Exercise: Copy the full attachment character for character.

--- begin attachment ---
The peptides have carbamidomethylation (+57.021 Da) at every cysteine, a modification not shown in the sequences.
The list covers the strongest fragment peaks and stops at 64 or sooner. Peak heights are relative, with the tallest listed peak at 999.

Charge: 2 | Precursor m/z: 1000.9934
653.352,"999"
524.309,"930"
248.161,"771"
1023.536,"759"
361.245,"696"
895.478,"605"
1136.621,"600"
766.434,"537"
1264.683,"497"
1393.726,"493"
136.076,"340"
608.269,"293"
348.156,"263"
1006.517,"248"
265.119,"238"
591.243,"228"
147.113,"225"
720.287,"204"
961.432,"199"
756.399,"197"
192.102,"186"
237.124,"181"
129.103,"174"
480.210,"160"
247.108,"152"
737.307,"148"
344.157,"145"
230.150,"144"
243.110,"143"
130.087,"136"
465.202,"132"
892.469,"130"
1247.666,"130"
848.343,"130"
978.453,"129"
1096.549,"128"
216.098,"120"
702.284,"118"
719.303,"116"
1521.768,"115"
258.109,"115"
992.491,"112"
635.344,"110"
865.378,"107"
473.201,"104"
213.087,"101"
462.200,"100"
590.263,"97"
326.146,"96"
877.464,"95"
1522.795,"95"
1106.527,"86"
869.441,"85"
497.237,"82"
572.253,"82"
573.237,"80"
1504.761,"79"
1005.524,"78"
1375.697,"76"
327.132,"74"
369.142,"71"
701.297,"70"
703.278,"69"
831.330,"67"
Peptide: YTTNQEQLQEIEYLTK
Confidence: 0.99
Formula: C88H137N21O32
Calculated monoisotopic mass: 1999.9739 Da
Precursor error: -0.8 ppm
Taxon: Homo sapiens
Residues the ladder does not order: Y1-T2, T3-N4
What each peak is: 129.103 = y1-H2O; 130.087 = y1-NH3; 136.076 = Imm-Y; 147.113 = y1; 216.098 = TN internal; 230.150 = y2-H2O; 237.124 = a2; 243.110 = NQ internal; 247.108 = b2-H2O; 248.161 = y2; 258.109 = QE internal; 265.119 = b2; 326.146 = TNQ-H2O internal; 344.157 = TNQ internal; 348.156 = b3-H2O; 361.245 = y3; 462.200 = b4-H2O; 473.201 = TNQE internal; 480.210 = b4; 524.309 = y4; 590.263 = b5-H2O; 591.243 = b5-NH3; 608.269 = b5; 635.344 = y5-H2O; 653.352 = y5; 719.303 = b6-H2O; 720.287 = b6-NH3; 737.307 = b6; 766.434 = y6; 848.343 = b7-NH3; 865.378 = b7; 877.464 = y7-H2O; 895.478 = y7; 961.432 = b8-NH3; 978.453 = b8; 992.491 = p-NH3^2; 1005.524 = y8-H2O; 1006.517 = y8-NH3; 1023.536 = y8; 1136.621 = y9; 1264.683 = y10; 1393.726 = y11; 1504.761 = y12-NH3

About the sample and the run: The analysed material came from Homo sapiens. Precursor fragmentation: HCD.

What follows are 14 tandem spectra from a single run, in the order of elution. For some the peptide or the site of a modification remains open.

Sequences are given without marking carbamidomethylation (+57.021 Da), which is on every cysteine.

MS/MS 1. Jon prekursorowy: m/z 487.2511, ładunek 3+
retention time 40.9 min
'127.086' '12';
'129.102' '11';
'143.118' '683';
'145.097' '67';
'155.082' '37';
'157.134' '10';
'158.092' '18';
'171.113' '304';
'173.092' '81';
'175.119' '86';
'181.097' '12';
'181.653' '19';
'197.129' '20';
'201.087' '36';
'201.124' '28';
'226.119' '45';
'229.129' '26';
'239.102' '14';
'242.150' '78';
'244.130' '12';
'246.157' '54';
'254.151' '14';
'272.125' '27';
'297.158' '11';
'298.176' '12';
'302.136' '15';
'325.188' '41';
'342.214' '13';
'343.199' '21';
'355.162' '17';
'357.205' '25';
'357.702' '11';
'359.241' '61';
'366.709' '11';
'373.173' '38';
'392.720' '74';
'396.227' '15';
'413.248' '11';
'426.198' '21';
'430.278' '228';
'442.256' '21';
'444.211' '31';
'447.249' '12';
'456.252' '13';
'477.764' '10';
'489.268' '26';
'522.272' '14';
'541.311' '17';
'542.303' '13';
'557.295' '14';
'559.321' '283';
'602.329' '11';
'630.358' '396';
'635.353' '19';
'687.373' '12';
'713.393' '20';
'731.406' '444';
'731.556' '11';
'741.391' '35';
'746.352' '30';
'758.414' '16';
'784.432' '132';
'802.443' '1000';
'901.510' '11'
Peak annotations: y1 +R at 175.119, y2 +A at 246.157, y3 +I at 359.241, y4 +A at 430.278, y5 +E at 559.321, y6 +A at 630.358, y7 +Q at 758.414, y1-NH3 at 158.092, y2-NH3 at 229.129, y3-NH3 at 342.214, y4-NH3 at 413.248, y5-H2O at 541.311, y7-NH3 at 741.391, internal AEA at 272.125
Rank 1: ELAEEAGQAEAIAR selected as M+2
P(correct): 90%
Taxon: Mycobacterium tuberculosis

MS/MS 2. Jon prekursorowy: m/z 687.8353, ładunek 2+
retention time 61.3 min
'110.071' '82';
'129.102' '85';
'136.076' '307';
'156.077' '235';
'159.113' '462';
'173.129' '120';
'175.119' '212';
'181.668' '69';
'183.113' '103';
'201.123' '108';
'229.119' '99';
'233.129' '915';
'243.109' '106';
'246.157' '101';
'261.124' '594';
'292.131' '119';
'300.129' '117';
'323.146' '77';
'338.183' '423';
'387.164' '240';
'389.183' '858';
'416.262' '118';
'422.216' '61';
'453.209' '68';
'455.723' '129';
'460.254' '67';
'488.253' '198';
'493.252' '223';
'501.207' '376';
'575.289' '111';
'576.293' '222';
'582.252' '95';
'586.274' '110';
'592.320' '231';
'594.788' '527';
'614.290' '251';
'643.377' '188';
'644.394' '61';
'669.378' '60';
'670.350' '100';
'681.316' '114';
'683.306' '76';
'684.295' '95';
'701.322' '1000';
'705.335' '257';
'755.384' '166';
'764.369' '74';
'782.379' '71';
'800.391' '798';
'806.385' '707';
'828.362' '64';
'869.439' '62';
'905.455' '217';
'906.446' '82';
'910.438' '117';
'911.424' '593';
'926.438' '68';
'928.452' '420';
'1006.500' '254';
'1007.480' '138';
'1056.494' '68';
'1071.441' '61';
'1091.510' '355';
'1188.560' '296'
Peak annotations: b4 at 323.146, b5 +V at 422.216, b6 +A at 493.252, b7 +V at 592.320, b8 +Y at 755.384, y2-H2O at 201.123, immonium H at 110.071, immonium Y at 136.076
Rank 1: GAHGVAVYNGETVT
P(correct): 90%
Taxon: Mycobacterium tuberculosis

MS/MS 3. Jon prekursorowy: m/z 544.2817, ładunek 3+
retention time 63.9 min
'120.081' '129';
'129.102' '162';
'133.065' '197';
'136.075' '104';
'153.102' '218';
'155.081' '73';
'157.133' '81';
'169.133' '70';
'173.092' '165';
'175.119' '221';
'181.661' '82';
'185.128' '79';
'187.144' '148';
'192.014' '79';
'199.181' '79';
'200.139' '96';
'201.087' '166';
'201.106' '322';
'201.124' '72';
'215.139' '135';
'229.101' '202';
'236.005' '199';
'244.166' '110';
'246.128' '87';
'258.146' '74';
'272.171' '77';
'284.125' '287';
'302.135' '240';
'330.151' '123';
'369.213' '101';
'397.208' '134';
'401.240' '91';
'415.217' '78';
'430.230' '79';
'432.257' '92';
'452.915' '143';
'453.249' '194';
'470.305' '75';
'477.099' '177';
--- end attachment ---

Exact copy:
The peptides have carbamidomethylation (+57.021 Da) at every cysteine, a modification not shown in the sequences.
The list covers the strongest fragment peaks and stops at 64 or sooner. Peak heights are relative, with the tallest listed peak at 999.

Charge: 2 | Precursor m/z: 1000.9934
653.352,"999"
524.309,"930"
248.161,"771"
1023.536,"759"
361.245,"696"
895.478,"605"
1136.621,"600"
766.434,"537"
1264.683,"497"
1393.726,"493"
136.076,"340"
608.269,"293"
348.156,"263"
1006.517,"248"
265.119,"238"
591.243,"228"
147.113,"225"
720.287,"204"
961.432,"199"
756.399,"197"
192.102,"186"
237.124,"181"
129.103,"174"
480.210,"160"
247.108,"152"
737.307,"148"
344.157,"145"
230.150,"144"
243.110,"143"
130.087,"136"
465.202,"132"
892.469,"130"
1247.666,"130"
848.343,"130"
978.453,"129"
1096.549,"128"
216.098,"120"
702.284,"118"
719.303,"116"
1521.768,"115"
258.109,"115"
992.491,"112"
635.344,"110"
865.378,"107"
473.201,"104"
213.087,"101"
462.200,"100"
590.263,"97"
326.146,"96"
877.464,"95"
1522.795,"95"
1106.527,"86"
869.441,"85"
497.237,"82"
572.253,"82"
573.237,"80"
1504.761,"79"
1005.524,"78"
1375.697,"76"
327.132,"74"
369.142,"71"
701.297,"70"
703.278,"69"
831.330,"67"
Peptide: YTTNQEQLQEIEYLTK
Confidence: 0.99
Formula: C88H137N21O32
Calculated monoisotopic mass: 1999.9739 Da
Precursor error: -0.8 ppm
Taxon: Homo sapiens
Residues the ladder does not order: Y1-T2, T3-N4
What each peak is: 129.103 = y1-H2O; 130.087 = y1-NH3; 136.076 = Imm-Y; 147.113 = y1; 216.098 = TN internal; 230.150 = y2-H2O; 237.124 = a2; 243.110 = NQ internal; 247.108 = b2-H2O; 248.161 = y2; 258.109 = QE internal; 265.119 = b2; 326.146 = TNQ-H2O internal; 344.157 = TNQ internal; 348.156 = b3-H2O; 361.245 = y3; 462.200 = b4-H2O; 473.201 = TNQE internal; 480.210 = b4; 524.309 = y4; 590.263 = b5-H2O; 591.243 = b5-NH3; 608.269 = b5; 635.344 = y5-H2O; 653.352 = y5; 719.303 = b6-H2O; 720.287 = b6-NH3; 737.307 = b6; 766.434 = y6; 848.343 = b7-NH3; 865.378 = b7; 877.464 = y7-H2O; 895.478 = y7; 961.432 = b8-NH3; 978.453 = b8; 992.491 = p-NH3^2; 1005.524 = y8-H2O; 1006.517 = y8-NH3; 1023.536 = y8; 1136.621 = y9; 1264.683 = y10; 1393.726 = y11; 1504.761 = y12-NH3

About the sample and the run: The analysed material came from Homo sapiens. Precursor fragmentation: HCD.

What follows are 14 tandem spectra from a single run, in the order of elution. For some the peptide or the site of a modification remains open.

Sequences are given without marking carbamidomethylation (+57.021 Da), which is on every cysteine.

MS/MS 1. Jon prekursorowy: m/z 487.2511, ładunek 3+
retention time 40.9 min
'127.086' '12';
'129.102' '11';
'143.118' '683';
'145.097' '67';
'155.082' '37';
'157.134' '10';
'158.092' '18';
'171.113' '304';
'173.092' '81';
'175.119' '86';
'181.097' '12';
'181.653' '19';
'197.129' '20';
'201.087' '36';
'201.124' '28';
'226.119' '45';
'229.129' '26';
'239.102' '14';
'242.150' '78';
'244.130' '12';
'246.157' '54';
'254.151' '14';
'272.125' '27';
'297.158' '11';
'298.176' '12';
'302.136' '15';
'325.188' '41';
'342.214' '13';
'343.199' '21';
'355.162' '17';
'357.205' '25';
'357.702' '11';
'359.241' '61';
'366.709' '11';
'373.173' '38';
'392.720' '74';
'396.227' '15';
'413.248' '11';
'426.198' '21';
'430.278' '228';
'442.256' '21';
'444.211' '31';
'447.249' '12';
'456.252' '13';
'477.764' '10';
'489.268' '26';
'522.272' '14';
'541.311' '17';
'542.303' '13';
'557.295' '14';
'559.321' '283';
'602.329' '11';
'630.358' '396';
'635.353' '19';
'687.373' '12';
'713.393' '20';
'731.406' '444';
'731.556' '11';
'741.391' '35';
'746.352' '30';
'758.414' '16';
'784.432' '132';
'802.443' '1000';
'901.510' '11'
Peak annotations: y1 +R at 175.119, y2 +A at 246.157, y3 +I at 359.241, y4 +A at 430.278, y5 +E at 559.321, y6 +A at 630.358, y7 +Q at 758.414, y1-NH3 at 158.092, y2-NH3 at 229.129, y3-NH3 at 342.214, y4-NH3 at 413.248, y5-H2O at 541.311, y7-NH3 at 741.391, internal AEA at 272.125
Rank 1: ELAEEAGQAEAIAR selected as M+2
P(correct): 90%
Taxon: Mycobacterium tuberculosis

MS/MS 2. Jon prekursorowy: m/z 687.8353, ładunek 2+
retention time 61.3 min
'110.071' '82';
'129.102' '85';
'136.076' '307';
'156.077' '235';
'159.113' '462';
'173.129' '120';
'175.119' '212';
'181.668' '69';
'183.113' '103';
'201.123' '108';
'229.119' '99';
'233.129' '915';
'243.109' '106';
'246.157' '101';
'261.124' '594';
'292.131' '119';
'300.129' '117';
'323.146' '77';
'338.183' '423';
'387.164' '240';
'389.183' '858';
'416.262' '118';
'422.216' '61';
'453.209' '68';
'455.723' '129';
'460.254' '67';
'488.253' '198';
'493.252' '223';
'501.207' '376';
'575.289' '111';
'576.293' '222';
'582.252' '95';
'586.274' '110';
'592.320' '231';
'594.788' '527';
'614.290' '251';
'643.377' '188';
'644.394' '61';
'669.378' '60';
'670.350' '100';
'681.316' '114';
'683.306' '76';
'684.295' '95';
'701.322' '1000';
'705.335' '257';
'755.384' '166';
'764.369' '74';
'782.379' '71';
'800.391' '798';
'806.385' '707';
'828.362' '64';
'869.439' '62';
'905.455' '217';
'906.446' '82';
'910.438' '117';
'911.424' '593';
'926.438' '68';
'928.452' '420';
'1006.500' '254';
'1007.480' '138';
'1056.494' '68';
'1071.441' '61';
'1091.510' '355';
'1188.560' '296'
Peak annotations: b4 at 323.146, b5 +V at 422.216, b6 +A at 493.252, b7 +V at 592.320, b8 +Y at 755.384, y2-H2O at 201.123, immonium H at 110.071, immonium Y at 136.076
Rank 1: GAHGVAVYNGETVT
P(correct): 90%
Taxon: Mycobacterium tuberculosis

MS/MS 3. Jon prekursorowy: m/z 544.2817, ładunek 3+
retention time 63.9 min
'120.081' '129';
'129.102' '162';
'133.065' '197';
'136.075' '104';
'153.102' '218';
'155.081' '73';
'157.133' '81';
'169.133' '70';
'173.092' '165';
'175.119' '221';
'181.661' '82';
'185.128' '79';
'187.144' '148';
'192.014' '79';
'199.181' '79';
'200.139' '96';
'201.087' '166';
'201.106' '322';
'201.124' '72';
'215.139' '135';
'229.101' '202';
'236.005' '199';
'244.166' '110';
'246.128' '87';
'258.146' '74';
'272.171' '77';
'284.125' '287';
'302.135' '240';
'330.151' '123';
'369.213' '101';
'397.208' '134';
'401.240' '91';
'415.217' '78';
'430.230' '79';
'432.257' '92';
'452.915' '143';
'453.249' '194';
'470.305' '75';
'477.099' '177';